As a kid, monsoon was the most exciting season for me! The fresh smell of rain and the immediate transformation of one’s surroundings from arid brown to lush green was a welcome change from the dry heat of the summer. But the real reason behind my excitement was the chance to accompany my mom to the backyard forest to harvest the season’s puffballs and mushrooms which she would later cook into a flavour-packed curry!

I once went overboard and picked a few mushrooms by myself to proudly hand them over to mom, only to be politely rejected as she educated me about poisonous fungi and how they can bitterly upset your digestion.

But, would you believe me if I told you that apart from poisonous fungi, there are also fungi that can completely take over a small arthropod’s central nervous system and assume absolute control over it? Unbelievable, right? Imagine what it felt like for me as a kid, reading about entomopathogenic fungi aka ‘zombie fungi’ in one of the science books at the school library!

Entomopathogenic zombie fungi growing on an ant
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Once the entomopathogenic fungus within is ready to reproduce, the fruiting body sprouts out of the head of the arthropod. The fruiting body of an Ophiocordyceps unilateralis sprouts out of an ant, ready to release spores.

Entomopathogenic fungi are broadly classified into four orders—Hypocreales, Onygenales, Neozygitales and Entomophthorales. As a layman, I used to negligently call them cordyceps, while cordyceps is just one of the many genera that fall under the entomopathogenic families of Cordycipitaceae and Ophiocordycipitaceae.

The fruiting body of a fungus is called a mushroom, which contains the spores that are propagated through a process called sporulation. Like many fungi, entomopathogenic fungi also propagate through spores. Once the spore of an entomopathogenic fungus attaches itself to the exoskeleton of an arthropod, it uses enzymes and mechanical pressure to break through. The fungus then spreads through the body and releases a cocktail of chemicals that alters the behaviour of the arthropod. Once the fungus reaches the brain of the arthropod, it takes over the central nervous system and gains complete control of the invertebrate’s movement.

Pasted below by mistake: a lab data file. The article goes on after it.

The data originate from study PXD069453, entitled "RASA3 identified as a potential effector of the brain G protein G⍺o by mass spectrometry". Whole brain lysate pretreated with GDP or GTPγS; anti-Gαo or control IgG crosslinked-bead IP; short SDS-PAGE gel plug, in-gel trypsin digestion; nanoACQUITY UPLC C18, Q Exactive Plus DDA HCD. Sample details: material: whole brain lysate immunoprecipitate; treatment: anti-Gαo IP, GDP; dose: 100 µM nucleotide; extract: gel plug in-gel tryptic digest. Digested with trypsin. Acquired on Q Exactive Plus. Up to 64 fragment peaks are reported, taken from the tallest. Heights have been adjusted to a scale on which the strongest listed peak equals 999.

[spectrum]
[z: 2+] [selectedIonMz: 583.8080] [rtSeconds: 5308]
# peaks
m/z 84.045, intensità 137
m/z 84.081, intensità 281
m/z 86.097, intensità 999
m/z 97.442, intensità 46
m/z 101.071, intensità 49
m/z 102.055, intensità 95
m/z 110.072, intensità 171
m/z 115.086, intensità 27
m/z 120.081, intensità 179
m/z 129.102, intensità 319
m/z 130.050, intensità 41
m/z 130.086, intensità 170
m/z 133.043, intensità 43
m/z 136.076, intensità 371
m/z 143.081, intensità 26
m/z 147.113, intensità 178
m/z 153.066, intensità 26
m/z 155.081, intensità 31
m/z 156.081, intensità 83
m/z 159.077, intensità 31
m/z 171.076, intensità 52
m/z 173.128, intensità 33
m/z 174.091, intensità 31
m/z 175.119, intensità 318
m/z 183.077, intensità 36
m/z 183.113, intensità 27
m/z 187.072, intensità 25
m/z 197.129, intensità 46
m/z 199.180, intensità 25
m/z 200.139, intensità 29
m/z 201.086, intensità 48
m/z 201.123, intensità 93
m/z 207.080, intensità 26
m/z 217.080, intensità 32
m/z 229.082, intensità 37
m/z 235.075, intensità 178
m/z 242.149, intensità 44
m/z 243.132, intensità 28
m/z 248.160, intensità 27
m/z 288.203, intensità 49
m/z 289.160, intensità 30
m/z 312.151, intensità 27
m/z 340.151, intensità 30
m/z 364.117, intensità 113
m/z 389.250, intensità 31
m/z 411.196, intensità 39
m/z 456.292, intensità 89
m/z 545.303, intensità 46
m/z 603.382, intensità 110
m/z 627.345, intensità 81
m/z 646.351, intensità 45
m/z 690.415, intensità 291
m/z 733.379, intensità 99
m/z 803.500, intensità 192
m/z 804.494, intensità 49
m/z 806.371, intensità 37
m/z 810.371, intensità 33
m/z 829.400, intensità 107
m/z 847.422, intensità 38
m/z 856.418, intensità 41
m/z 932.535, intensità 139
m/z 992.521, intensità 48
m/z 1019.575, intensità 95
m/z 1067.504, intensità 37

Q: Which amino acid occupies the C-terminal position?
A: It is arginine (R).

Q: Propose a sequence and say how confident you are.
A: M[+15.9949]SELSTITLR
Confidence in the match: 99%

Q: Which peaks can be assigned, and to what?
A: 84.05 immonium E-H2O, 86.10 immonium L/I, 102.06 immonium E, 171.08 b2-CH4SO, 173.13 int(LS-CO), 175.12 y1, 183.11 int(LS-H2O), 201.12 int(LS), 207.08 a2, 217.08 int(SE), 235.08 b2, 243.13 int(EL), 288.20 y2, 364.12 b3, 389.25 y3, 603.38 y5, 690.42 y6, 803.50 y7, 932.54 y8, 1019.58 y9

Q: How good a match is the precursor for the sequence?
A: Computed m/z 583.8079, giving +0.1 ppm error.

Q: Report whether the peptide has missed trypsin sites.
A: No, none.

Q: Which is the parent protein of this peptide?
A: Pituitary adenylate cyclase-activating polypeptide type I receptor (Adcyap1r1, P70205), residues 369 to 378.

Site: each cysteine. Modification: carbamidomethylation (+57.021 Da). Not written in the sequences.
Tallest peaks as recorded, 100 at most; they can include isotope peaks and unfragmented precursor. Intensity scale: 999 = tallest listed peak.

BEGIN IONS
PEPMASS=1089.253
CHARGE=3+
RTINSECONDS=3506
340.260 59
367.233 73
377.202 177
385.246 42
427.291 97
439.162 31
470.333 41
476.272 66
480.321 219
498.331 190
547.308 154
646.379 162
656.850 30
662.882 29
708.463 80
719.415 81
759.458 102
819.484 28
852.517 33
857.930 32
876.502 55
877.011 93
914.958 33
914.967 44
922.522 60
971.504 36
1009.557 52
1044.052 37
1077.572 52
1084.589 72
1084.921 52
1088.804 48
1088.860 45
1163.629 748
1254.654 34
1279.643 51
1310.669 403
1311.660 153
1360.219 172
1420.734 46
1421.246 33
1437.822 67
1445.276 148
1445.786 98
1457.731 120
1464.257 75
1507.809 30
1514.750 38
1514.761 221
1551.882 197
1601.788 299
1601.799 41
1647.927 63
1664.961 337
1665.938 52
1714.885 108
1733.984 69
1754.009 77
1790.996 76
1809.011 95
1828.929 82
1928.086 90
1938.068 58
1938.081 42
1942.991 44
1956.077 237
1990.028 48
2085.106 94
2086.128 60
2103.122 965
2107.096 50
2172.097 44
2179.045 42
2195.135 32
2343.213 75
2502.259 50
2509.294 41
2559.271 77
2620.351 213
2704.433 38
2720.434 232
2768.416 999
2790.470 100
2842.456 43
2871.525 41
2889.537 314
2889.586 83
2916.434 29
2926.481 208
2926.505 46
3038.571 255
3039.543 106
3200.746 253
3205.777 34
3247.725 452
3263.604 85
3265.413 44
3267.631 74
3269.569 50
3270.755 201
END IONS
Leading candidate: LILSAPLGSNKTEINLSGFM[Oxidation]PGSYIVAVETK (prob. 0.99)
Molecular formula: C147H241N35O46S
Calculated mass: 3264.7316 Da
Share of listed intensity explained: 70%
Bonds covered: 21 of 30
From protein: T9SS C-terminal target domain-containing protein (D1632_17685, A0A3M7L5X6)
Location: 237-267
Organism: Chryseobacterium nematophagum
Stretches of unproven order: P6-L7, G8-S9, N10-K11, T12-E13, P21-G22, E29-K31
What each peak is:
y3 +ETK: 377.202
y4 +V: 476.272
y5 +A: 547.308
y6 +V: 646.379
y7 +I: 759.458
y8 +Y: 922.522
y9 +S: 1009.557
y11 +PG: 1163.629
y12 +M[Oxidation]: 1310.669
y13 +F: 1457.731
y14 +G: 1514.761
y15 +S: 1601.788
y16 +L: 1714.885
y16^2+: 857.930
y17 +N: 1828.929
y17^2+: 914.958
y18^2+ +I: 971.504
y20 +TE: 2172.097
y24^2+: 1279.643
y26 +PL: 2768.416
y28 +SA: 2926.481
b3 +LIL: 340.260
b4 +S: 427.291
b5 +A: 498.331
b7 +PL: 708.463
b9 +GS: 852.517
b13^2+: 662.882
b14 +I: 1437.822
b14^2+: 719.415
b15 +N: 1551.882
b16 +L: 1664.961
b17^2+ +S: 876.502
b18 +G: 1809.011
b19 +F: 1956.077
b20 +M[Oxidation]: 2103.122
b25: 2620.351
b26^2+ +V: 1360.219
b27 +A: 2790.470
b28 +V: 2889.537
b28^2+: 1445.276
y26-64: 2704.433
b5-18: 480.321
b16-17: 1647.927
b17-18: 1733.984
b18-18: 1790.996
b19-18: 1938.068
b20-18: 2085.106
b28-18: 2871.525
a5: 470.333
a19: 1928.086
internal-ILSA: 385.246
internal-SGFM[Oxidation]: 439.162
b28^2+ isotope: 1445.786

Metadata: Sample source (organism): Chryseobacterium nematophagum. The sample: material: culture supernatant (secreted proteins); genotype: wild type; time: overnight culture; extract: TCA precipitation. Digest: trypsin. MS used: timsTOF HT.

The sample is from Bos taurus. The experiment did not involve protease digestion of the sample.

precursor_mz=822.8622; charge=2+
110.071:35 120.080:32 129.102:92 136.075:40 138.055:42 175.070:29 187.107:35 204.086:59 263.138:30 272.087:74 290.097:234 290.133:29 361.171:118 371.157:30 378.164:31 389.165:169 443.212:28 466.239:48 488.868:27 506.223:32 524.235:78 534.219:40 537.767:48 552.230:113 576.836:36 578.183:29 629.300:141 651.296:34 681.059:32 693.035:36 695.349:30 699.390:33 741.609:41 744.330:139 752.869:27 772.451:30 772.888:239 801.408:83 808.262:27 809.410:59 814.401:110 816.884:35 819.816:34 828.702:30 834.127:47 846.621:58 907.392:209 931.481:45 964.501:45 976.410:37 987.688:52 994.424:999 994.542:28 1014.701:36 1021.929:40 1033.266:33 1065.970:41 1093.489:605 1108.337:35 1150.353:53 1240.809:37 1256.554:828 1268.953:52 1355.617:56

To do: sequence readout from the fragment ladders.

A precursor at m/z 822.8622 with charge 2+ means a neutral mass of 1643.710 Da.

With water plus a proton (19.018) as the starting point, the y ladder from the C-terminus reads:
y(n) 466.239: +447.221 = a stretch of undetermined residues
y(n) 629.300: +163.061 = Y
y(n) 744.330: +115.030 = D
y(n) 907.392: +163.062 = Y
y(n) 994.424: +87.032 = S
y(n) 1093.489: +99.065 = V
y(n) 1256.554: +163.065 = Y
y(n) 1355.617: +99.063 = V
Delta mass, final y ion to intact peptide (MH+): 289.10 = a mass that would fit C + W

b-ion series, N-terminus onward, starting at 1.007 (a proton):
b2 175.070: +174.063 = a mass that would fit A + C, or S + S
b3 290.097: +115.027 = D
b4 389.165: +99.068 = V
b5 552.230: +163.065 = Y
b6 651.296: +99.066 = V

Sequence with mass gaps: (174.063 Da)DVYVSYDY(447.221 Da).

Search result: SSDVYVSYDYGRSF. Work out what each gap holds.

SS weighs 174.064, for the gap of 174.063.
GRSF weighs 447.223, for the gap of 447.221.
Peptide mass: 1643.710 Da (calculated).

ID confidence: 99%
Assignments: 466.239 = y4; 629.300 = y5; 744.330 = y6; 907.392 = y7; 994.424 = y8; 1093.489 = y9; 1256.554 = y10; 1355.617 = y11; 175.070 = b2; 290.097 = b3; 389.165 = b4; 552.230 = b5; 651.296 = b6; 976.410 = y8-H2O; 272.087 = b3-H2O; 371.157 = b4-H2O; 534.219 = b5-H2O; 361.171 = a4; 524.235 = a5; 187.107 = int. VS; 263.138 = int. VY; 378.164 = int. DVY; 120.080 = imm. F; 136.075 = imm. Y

Entomopathogenic zombie fungi growing on ant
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In this case, the infected ant climbed up a leaf and clamped on to the leaf using its mandibles. Subsequently, atrophy set in, destroying the muscle fibres and disabling the ant from unclamping the mandible. This phenomenon is called ‘Death Grip’.
Entomopathogenic zombie fungi growing on a spider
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Once the death grip sets in, the fungus eventually kills the arthropod and the mycelium (thread-like filamentous branches of a fungus) starts sprouting out. In this picture, you can observe the mycelium that has taken over a huntsman spider.
zombie fungus growing on a spider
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The mycelium slowly but thoroughly takes over the arthropod. Photographed here is an orb weaver spider affected by an entomopathogenic fungus Purpureocillium sp. and the thick layer of mycelium coating it.
entomopathogenic fungus growing on a cicada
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Entomopathogenic fungi do not spare underground dwellers like the cicada nymphs either. A fruiting body emerges from a cicada nymph underground, similar to a flower sprouting from a grave.
entomopathogenic fungus on daddy long legs spider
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A Daddy-long-legs spider infected by entomopathogenic fungi.
entomopathogenic fungus gibellula sp fruiting body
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The fruiting body of Gibellula sp. on an orb weaver spider.
fruiting body of zombie fungus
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A rarely seen phenomenon where the entomopathogenic fungi Gibellula sp. has sprouted two fruiting bodies from an infected orb weaver spider.

Unfortunately, the minuscule entomopathogenic fungi don't get the kind of attention that bigger mammals or birds get, as they are hard to spot and often unattractive to the human eye. This photo feature is my attempt to throw a spotlight on the crucial role that fungi play in balancing biodiversity and maintaining healthy ecosystems.

I thank Vipin Baliga for enlightening me about the fascinating capture and control process of entomopathogenic fungi.